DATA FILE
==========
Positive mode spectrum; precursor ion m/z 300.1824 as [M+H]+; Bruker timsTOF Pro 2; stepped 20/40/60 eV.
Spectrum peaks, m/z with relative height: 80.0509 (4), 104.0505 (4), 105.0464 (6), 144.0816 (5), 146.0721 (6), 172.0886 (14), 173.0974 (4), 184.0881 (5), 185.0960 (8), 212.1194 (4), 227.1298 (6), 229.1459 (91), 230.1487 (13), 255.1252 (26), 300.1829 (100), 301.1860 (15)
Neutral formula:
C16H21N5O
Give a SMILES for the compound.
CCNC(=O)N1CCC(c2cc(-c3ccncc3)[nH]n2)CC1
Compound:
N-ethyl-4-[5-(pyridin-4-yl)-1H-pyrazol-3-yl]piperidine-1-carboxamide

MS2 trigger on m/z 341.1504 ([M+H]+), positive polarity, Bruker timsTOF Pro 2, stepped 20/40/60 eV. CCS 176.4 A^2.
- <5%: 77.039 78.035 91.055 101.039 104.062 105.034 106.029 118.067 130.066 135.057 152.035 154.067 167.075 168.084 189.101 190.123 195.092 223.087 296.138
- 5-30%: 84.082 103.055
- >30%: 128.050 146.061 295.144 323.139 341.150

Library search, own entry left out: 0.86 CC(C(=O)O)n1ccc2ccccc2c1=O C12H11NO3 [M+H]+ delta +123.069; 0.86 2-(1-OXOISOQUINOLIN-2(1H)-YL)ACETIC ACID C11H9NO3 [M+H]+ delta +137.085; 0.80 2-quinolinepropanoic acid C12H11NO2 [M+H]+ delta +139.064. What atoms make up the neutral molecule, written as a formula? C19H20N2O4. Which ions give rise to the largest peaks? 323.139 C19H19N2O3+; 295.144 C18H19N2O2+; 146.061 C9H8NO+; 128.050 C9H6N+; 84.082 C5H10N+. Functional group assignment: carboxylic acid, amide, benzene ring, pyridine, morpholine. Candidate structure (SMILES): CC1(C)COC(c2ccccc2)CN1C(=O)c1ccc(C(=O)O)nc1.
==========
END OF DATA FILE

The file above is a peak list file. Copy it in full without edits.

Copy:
Positive mode spectrum; precursor ion m/z 300.1824 as [M+H]+; Bruker timsTOF Pro 2; stepped 20/40/60 eV.
Spectrum peaks, m/z with relative height: 80.0509 (4), 104.0505 (4), 105.0464 (6), 144.0816 (5), 146.0721 (6), 172.0886 (14), 173.0974 (4), 184.0881 (5), 185.0960 (8), 212.1194 (4), 227.1298 (6), 229.1459 (91), 230.1487 (13), 255.1252 (26), 300.1829 (100), 301.1860 (15)
Neutral formula:
C16H21N5O
Give a SMILES for the compound.
CCNC(=O)N1CCC(c2cc(-c3ccncc3)[nH]n2)CC1
Compound:
N-ethyl-4-[5-(pyridin-4-yl)-1H-pyrazol-3-yl]piperidine-1-carboxamide

MS2 trigger on m/z 341.1504 ([M+H]+), positive polarity, Bruker timsTOF Pro 2, stepped 20/40/60 eV. CCS 176.4 A^2.
- <5%: 77.039 78.035 91.055 101.039 104.062 105.034 106.029 118.067 130.066 135.057 152.035 154.067 167.075 168.084 189.101 190.123 195.092 223.087 296.138
- 5-30%: 84.082 103.055
- >30%: 128.050 146.061 295.144 323.139 341.150

Library search, own entry left out: 0.86 CC(C(=O)O)n1ccc2ccccc2c1=O C12H11NO3 [M+H]+ delta +123.069; 0.86 2-(1-OXOISOQUINOLIN-2(1H)-YL)ACETIC ACID C11H9NO3 [M+H]+ delta +137.085; 0.80 2-quinolinepropanoic acid C12H11NO2 [M+H]+ delta +139.064. What atoms make up the neutral molecule, written as a formula? C19H20N2O4. Which ions give rise to the largest peaks? 323.139 C19H19N2O3+; 295.144 C18H19N2O2+; 146.061 C9H8NO+; 128.050 C9H6N+; 84.082 C5H10N+. Functional group assignment: carboxylic acid, amide, benzene ring, pyridine, morpholine. Candidate structure (SMILES): CC1(C)COC(c2ccccc2)CN1C(=O)c1ccc(C(=O)O)nc1.